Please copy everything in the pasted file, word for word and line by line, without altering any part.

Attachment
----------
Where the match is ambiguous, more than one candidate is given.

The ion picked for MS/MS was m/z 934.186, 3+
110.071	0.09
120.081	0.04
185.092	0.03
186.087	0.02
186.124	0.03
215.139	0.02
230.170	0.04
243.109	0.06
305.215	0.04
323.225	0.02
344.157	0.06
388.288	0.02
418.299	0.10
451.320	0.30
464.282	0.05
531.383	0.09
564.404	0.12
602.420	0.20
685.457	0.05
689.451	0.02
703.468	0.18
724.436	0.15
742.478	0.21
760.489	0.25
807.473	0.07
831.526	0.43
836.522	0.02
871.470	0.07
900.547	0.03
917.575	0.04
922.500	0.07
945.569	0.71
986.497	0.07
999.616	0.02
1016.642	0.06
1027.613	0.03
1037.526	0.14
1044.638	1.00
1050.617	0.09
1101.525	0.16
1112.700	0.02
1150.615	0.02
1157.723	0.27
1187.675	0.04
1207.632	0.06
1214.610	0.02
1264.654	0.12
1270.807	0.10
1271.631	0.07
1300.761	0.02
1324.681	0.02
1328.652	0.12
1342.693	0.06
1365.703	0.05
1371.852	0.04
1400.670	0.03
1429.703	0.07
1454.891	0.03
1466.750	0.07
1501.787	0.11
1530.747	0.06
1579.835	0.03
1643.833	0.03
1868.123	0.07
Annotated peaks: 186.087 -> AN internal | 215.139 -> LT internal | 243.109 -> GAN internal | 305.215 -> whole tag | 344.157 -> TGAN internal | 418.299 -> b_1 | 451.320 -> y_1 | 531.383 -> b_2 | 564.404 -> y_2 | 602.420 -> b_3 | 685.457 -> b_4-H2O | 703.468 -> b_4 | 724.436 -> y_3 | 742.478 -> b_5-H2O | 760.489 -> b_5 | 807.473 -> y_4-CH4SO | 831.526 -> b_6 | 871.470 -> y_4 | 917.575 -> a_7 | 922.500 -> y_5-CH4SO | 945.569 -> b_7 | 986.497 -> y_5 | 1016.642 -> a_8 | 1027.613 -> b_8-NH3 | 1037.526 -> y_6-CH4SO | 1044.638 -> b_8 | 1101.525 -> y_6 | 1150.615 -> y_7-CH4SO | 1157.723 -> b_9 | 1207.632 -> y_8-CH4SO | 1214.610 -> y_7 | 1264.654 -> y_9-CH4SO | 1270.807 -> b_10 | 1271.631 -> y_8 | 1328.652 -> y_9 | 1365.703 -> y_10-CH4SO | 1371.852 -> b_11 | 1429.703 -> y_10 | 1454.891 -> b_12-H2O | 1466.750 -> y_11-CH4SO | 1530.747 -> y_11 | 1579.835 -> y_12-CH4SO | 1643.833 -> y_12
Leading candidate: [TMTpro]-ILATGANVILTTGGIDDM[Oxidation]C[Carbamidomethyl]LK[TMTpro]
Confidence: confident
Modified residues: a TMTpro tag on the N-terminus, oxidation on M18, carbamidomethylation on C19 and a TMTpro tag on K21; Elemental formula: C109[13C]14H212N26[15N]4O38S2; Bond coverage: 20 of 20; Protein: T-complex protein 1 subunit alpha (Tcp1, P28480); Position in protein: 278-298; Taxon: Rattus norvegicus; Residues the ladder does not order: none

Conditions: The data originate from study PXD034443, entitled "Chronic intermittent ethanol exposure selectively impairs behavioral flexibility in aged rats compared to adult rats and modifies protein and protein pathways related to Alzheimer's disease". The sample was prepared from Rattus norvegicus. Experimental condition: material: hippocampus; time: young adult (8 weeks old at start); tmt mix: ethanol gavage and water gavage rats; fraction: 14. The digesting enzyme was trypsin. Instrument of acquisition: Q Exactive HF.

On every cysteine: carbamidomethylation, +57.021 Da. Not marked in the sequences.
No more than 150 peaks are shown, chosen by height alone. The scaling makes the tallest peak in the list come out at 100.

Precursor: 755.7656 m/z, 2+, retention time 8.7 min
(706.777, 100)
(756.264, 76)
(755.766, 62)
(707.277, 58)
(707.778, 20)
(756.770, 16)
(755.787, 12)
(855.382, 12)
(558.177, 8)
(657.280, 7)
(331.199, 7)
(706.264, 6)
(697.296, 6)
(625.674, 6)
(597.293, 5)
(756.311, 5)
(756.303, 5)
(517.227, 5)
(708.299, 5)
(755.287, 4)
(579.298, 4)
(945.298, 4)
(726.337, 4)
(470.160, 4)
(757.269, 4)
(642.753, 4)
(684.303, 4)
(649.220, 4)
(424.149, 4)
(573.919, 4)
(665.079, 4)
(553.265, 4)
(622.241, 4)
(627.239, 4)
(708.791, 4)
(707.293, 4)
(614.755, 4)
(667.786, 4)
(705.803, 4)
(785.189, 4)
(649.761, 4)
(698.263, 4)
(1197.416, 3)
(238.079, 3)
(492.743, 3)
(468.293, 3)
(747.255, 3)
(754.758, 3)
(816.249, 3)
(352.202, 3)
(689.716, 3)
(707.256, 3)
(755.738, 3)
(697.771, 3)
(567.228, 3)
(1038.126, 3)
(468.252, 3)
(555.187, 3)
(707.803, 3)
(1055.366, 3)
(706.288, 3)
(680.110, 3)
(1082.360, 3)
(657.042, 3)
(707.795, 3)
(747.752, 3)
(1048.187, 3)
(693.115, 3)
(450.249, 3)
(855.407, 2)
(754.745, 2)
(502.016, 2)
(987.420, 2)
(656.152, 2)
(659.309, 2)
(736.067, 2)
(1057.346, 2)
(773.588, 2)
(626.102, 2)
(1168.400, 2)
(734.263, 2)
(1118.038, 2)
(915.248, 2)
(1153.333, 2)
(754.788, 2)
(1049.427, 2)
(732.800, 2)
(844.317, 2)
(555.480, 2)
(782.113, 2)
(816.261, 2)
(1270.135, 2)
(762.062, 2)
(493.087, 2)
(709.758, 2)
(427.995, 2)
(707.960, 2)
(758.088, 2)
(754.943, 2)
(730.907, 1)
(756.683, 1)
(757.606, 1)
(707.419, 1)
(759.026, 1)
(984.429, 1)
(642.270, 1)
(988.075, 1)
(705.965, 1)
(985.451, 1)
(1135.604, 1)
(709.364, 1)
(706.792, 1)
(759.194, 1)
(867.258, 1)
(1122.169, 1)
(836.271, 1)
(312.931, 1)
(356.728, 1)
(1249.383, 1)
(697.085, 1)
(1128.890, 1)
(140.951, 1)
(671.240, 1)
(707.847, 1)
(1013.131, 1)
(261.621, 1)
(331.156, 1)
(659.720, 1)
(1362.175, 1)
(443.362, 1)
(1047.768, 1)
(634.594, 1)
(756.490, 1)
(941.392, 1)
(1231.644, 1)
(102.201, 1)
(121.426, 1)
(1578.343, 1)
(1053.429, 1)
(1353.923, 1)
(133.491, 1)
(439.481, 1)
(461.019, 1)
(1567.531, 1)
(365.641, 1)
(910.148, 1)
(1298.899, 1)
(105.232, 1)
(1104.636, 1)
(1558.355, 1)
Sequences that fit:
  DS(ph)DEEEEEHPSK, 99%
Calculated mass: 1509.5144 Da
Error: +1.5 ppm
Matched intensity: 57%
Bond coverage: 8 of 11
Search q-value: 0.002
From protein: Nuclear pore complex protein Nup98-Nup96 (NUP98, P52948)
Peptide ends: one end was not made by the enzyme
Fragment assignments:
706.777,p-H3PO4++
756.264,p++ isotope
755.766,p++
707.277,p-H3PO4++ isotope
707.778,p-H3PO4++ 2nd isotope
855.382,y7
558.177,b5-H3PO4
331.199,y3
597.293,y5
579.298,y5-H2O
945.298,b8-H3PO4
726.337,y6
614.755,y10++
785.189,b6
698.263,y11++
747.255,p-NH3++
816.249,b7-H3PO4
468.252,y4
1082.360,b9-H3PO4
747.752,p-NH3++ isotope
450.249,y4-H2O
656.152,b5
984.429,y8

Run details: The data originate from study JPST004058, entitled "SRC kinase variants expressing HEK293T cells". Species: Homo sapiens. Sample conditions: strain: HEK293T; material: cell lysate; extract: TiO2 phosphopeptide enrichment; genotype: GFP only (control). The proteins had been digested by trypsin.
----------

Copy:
Where the match is ambiguous, more than one candidate is given.

The ion picked for MS/MS was m/z 934.186, 3+
110.071	0.09
120.081	0.04
185.092	0.03
186.087	0.02
186.124	0.03
215.139	0.02
230.170	0.04
243.109	0.06
305.215	0.04
323.225	0.02
344.157	0.06
388.288	0.02
418.299	0.10
451.320	0.30
464.282	0.05
531.383	0.09
564.404	0.12
602.420	0.20
685.457	0.05
689.451	0.02
703.468	0.18
724.436	0.15
742.478	0.21
760.489	0.25
807.473	0.07
831.526	0.43
836.522	0.02
871.470	0.07
900.547	0.03
917.575	0.04
922.500	0.07
945.569	0.71
986.497	0.07
999.616	0.02
1016.642	0.06
1027.613	0.03
1037.526	0.14
1044.638	1.00
1050.617	0.09
1101.525	0.16
1112.700	0.02
1150.615	0.02
1157.723	0.27
1187.675	0.04
1207.632	0.06
1214.610	0.02
1264.654	0.12
1270.807	0.10
1271.631	0.07
1300.761	0.02
1324.681	0.02
1328.652	0.12
1342.693	0.06
1365.703	0.05
1371.852	0.04
1400.670	0.03
1429.703	0.07
1454.891	0.03
1466.750	0.07
1501.787	0.11
1530.747	0.06
1579.835	0.03
1643.833	0.03
1868.123	0.07
Annotated peaks: 186.087 -> AN internal | 215.139 -> LT internal | 243.109 -> GAN internal | 305.215 -> whole tag | 344.157 -> TGAN internal | 418.299 -> b_1 | 451.320 -> y_1 | 531.383 -> b_2 | 564.404 -> y_2 | 602.420 -> b_3 | 685.457 -> b_4-H2O | 703.468 -> b_4 | 724.436 -> y_3 | 742.478 -> b_5-H2O | 760.489 -> b_5 | 807.473 -> y_4-CH4SO | 831.526 -> b_6 | 871.470 -> y_4 | 917.575 -> a_7 | 922.500 -> y_5-CH4SO | 945.569 -> b_7 | 986.497 -> y_5 | 1016.642 -> a_8 | 1027.613 -> b_8-NH3 | 1037.526 -> y_6-CH4SO | 1044.638 -> b_8 | 1101.525 -> y_6 | 1150.615 -> y_7-CH4SO | 1157.723 -> b_9 | 1207.632 -> y_8-CH4SO | 1214.610 -> y_7 | 1264.654 -> y_9-CH4SO | 1270.807 -> b_10 | 1271.631 -> y_8 | 1328.652 -> y_9 | 1365.703 -> y_10-CH4SO | 1371.852 -> b_11 | 1429.703 -> y_10 | 1454.891 -> b_12-H2O | 1466.750 -> y_11-CH4SO | 1530.747 -> y_11 | 1579.835 -> y_12-CH4SO | 1643.833 -> y_12
Leading candidate: [TMTpro]-ILATGANVILTTGGIDDM[Oxidation]C[Carbamidomethyl]LK[TMTpro]
Confidence: confident
Modified residues: a TMTpro tag on the N-terminus, oxidation on M18, carbamidomethylation on C19 and a TMTpro tag on K21; Elemental formula: C109[13C]14H212N26[15N]4O38S2; Bond coverage: 20 of 20; Protein: T-complex protein 1 subunit alpha (Tcp1, P28480); Position in protein: 278-298; Taxon: Rattus norvegicus; Residues the ladder does not order: none

Conditions: The data originate from study PXD034443, entitled "Chronic intermittent ethanol exposure selectively impairs behavioral flexibility in aged rats compared to adult rats and modifies protein and protein pathways related to Alzheimer's disease". The sample was prepared from Rattus norvegicus. Experimental condition: material: hippocampus; time: young adult (8 weeks old at start); tmt mix: ethanol gavage and water gavage rats; fraction: 14. The digesting enzyme was trypsin. Instrument of acquisition: Q Exactive HF.

On every cysteine: carbamidomethylation, +57.021 Da. Not marked in the sequences.
No more than 150 peaks are shown, chosen by height alone. The scaling makes the tallest peak in the list come out at 100.

Precursor: 755.7656 m/z, 2+, retention time 8.7 min
(706.777, 100)
(756.264, 76)
(755.766, 62)
(707.277, 58)
(707.778, 20)
(756.770, 16)
(755.787, 12)
(855.382, 12)
(558.177, 8)
(657.280, 7)
(331.199, 7)
(706.264, 6)
(697.296, 6)
(625.674, 6)
(597.293, 5)
(756.311, 5)
(756.303, 5)
(517.227, 5)
(708.299, 5)
(755.287, 4)
(579.298, 4)
(945.298, 4)
(726.337, 4)
(470.160, 4)
(757.269, 4)
(642.753, 4)
(684.303, 4)
(649.220, 4)
(424.149, 4)
(573.919, 4)
(665.079, 4)
(553.265, 4)
(622.241, 4)
(627.239, 4)
(708.791, 4)
(707.293, 4)
(614.755, 4)
(667.786, 4)
(705.803, 4)
(785.189, 4)
(649.761, 4)
(698.263, 4)
(1197.416, 3)
(238.079, 3)
(492.743, 3)
(468.293, 3)
(747.255, 3)
(754.758, 3)
(816.249, 3)
(352.202, 3)
(689.716, 3)
(707.256, 3)
(755.738, 3)
(697.771, 3)
(567.228, 3)
(1038.126, 3)
(468.252, 3)
(555.187, 3)
(707.803, 3)
(1055.366, 3)
(706.288, 3)
(680.110, 3)
(1082.360, 3)
(657.042, 3)
(707.795, 3)
(747.752, 3)
(1048.187, 3)
(693.115, 3)
(450.249, 3)
(855.407, 2)
(754.745, 2)
(502.016, 2)
(987.420, 2)
(656.152, 2)
(659.309, 2)
(736.067, 2)
(1057.346, 2)
(773.588, 2)
(626.102, 2)
(1168.400, 2)
(734.263, 2)
(1118.038, 2)
(915.248, 2)
(1153.333, 2)
(754.788, 2)
(1049.427, 2)
(732.800, 2)
(844.317, 2)
(555.480, 2)
(782.113, 2)
(816.261, 2)
(1270.135, 2)
(762.062, 2)
(493.087, 2)
(709.758, 2)
(427.995, 2)
(707.960, 2)
(758.088, 2)
(754.943, 2)
(730.907, 1)
(756.683, 1)
(757.606, 1)
(707.419, 1)
(759.026, 1)
(984.429, 1)
(642.270, 1)
(988.075, 1)
(705.965, 1)
(985.451, 1)
(1135.604, 1)
(709.364, 1)
(706.792, 1)
(759.194, 1)
(867.258, 1)
(1122.169, 1)
(836.271, 1)
(312.931, 1)
(356.728, 1)
(1249.383, 1)
(697.085, 1)
(1128.890, 1)
(140.951, 1)
(671.240, 1)
(707.847, 1)
(1013.131, 1)
(261.621, 1)
(331.156, 1)
(659.720, 1)
(1362.175, 1)
(443.362, 1)
(1047.768, 1)
(634.594, 1)
(756.490, 1)
(941.392, 1)
(1231.644, 1)
(102.201, 1)
(121.426, 1)
(1578.343, 1)
(1053.429, 1)
(1353.923, 1)
(133.491, 1)
(439.481, 1)
(461.019, 1)
(1567.531, 1)
(365.641, 1)
(910.148, 1)
(1298.899, 1)
(105.232, 1)
(1104.636, 1)
(1558.355, 1)
Sequences that fit:
  DS(ph)DEEEEEHPSK, 99%
Calculated mass: 1509.5144 Da
Error: +1.5 ppm
Matched intensity: 57%
Bond coverage: 8 of 11
Search q-value: 0.002
From protein: Nuclear pore complex protein Nup98-Nup96 (NUP98, P52948)
Peptide ends: one end was not made by the enzyme
Fragment assignments:
706.777,p-H3PO4++
756.264,p++ isotope
755.766,p++
707.277,p-H3PO4++ isotope
707.778,p-H3PO4++ 2nd isotope
855.382,y7
558.177,b5-H3PO4
331.199,y3
597.293,y5
579.298,y5-H2O
945.298,b8-H3PO4
726.337,y6
614.755,y10++
785.189,b6
698.263,y11++
747.255,p-NH3++
816.249,b7-H3PO4
468.252,y4
1082.360,b9-H3PO4
747.752,p-NH3++ isotope
450.249,y4-H2O
656.152,b5
984.429,y8

Run details: The data originate from study JPST004058, entitled "SRC kinase variants expressing HEK293T cells". Species: Homo sapiens. Sample conditions: strain: HEK293T; material: cell lysate; extract: TiO2 phosphopeptide enrichment; genotype: GFP only (control). The proteins had been digested by trypsin.